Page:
The Food Foundation has urged supermarkets to disclose plant-based and healthy food sales data and targets.
The organisation demanded more transparency from retailers as it published a report claiming the sector was “lagging behind” on action needed to meet the UK’s net zero targets.
The Food Foundation’s Plating Up Progress report said faster progress towards plant-based and healthier diets “will be vital if the UK is to shift to a net zero carbon economy and hit targets for drastically reducing greenhouse gas emissions”.
“Our food system is in crisis, and is in desperate need of change to ensure that the industry is doing its part to reduce greenhouse gas emissions and work towards the UK’s net zero targets,” said The Food Foundation’s executive director Anna Taylor.
“We need all food businesses to start setting targets that evidence the transition of their businesses to healthier and more sustainable food sales.”
However, Tesco and Sainsbury’s are the only two to report on their percentage sales of plant-based protein products, including meat alternatives and vegetables, versus animal protein products.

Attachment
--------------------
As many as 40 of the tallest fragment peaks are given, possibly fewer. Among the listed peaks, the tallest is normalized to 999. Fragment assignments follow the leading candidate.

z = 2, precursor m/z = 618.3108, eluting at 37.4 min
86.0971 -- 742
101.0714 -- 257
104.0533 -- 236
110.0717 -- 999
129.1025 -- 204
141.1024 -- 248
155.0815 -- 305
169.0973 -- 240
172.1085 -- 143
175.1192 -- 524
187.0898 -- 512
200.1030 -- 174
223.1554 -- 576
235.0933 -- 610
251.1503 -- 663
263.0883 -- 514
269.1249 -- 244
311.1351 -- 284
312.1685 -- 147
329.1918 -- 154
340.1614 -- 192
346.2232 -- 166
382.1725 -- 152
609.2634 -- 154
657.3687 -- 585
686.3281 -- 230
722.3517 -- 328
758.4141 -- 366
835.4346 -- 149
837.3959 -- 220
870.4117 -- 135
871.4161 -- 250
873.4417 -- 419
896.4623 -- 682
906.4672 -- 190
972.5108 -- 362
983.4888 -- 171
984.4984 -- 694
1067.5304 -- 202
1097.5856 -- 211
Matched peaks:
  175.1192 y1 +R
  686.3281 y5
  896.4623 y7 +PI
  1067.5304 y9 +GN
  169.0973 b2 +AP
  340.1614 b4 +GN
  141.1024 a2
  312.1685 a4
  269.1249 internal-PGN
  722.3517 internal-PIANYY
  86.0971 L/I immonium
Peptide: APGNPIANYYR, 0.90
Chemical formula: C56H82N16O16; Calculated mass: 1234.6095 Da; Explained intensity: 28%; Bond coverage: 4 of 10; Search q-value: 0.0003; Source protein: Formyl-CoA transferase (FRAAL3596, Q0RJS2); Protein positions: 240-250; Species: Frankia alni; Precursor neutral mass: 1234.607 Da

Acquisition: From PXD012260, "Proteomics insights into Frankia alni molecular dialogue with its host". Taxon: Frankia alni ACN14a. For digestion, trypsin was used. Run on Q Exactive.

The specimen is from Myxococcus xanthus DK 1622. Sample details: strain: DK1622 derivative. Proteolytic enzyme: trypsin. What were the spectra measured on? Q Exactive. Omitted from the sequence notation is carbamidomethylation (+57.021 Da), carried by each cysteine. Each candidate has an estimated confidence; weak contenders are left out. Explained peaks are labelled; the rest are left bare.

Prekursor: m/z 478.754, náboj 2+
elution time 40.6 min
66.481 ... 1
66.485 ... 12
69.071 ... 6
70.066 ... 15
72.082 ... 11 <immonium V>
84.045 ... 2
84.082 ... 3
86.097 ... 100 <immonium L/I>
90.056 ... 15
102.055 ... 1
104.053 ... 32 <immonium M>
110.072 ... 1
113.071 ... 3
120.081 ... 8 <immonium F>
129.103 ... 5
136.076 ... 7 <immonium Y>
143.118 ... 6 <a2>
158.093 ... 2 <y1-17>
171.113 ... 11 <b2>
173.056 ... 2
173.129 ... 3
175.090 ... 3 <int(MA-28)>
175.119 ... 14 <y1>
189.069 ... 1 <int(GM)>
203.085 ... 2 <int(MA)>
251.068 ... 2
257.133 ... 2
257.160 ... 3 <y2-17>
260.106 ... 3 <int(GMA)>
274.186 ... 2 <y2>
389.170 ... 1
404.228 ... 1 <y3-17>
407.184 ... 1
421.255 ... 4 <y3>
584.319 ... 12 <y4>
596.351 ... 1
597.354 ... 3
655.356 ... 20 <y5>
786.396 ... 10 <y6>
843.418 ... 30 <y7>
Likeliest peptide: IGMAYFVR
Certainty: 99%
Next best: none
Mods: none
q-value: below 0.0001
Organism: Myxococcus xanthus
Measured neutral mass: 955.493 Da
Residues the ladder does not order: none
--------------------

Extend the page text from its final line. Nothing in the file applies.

Only Tesco had a target to increase sales of plant-based proteins – by 300% by 2025 – while none had set targets to shift sales away from animal sources of protein.
The Food Foundation has issued a series of recommendations to government, businesses and investors based the findings. It is calling on government to ensure mandatory reporting on healthy food sales, as recommended in Henry Dimbleby’s National Food Strategy report, is passed into legislation.
“The issues facing the food industry are too wide-ranging and complex for individual companies to solve in isolation,” Taylor added.
“That is why we need government and investors to help drive this change towards regular and accurate reporting, to help food businesses and retailers shift to healthier, more sustainable practices.”